Most improved male – Dimitri
Most improved female – Julia
Best combo – John
Best barrel – Bard
Most likely to do voiceovers for Renegade videos – Elad
Best reef rash – Ken
Most likely to be last on the Dhoni – Ole
First in line for a Renegade bodyboarding trip – Jody
Most likely to be found stretching on the roof at 3am – Jiffy
Jody fulfilling his bodyboarding dreams in HD
Icing on the cake…
The trip wasn’t over just yet… With late departures all-round, we opted for a late-checkout, allowing everyone a final chance to surf themselves silly. With a morning low tide, currents were an issue. Though after 10 days of drone piloting, I jumped out with Pepijn to enjoy empty overhead jailbreaks. The current was savage but the effort was rewarded with 150m+ rides and multiple barrel sections.
As the tide turned, the cavalry arrived, and the ‘crowd’ of 2 grew to around 25. However, there were so many waves coming through that the crowd wasn’t an issue. Bard scored ‘the wave of his life’ after I surrendered priority and called him into a screamer.. Thankfully, my good deed was repaid around an hour later and I scored my own wave of the trip in front of the whole crew, and the watchful eye of a drone. Strangely, karma then instantly swung the other way and snapped my board clean in two on the very next wave. #worthit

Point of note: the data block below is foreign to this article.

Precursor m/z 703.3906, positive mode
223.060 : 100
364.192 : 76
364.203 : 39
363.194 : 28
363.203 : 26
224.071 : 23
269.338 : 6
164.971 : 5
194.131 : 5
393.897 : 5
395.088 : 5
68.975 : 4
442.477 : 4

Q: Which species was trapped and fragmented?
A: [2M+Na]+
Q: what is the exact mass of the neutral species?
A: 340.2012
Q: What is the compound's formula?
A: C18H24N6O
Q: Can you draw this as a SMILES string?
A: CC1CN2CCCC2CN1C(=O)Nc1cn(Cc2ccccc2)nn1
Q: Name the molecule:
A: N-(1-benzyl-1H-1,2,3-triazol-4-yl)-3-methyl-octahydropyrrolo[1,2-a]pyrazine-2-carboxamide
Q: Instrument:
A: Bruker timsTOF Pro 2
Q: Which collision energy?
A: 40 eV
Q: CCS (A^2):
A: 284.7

Dale on the other side of the drone…
Back on the boat everyone agreed the trip couldn’t have ended on a better note. The progression throughout the trip had been incredible to witness and we had truly experienced surfing in the Maldives at it’s finest. The atmosphere watching the drone videos back was a giddy high. We packed our bags, swapped SD cards and paid up our bar tabs (how much was yours, Bard!?). It was time to cruise back to the airport.
A HUGE thankyou to the crew on Gurahali for providing always exceptional service and an unforgettable experience. Thank you to Pepijn for stepping in last-minute and helping us to deliver the world-class coaching we pride ourselves on. Thank you to Mother Nature for providing incredible conditions throughout the trip. Lastly, thank you to our amazing guests. You arrived as strangers and left as friends and the level of stoke and progression was inspiring to watch. We can’t wait to have you on board again in the future!
A truly epic 10 days with a truly epic crew.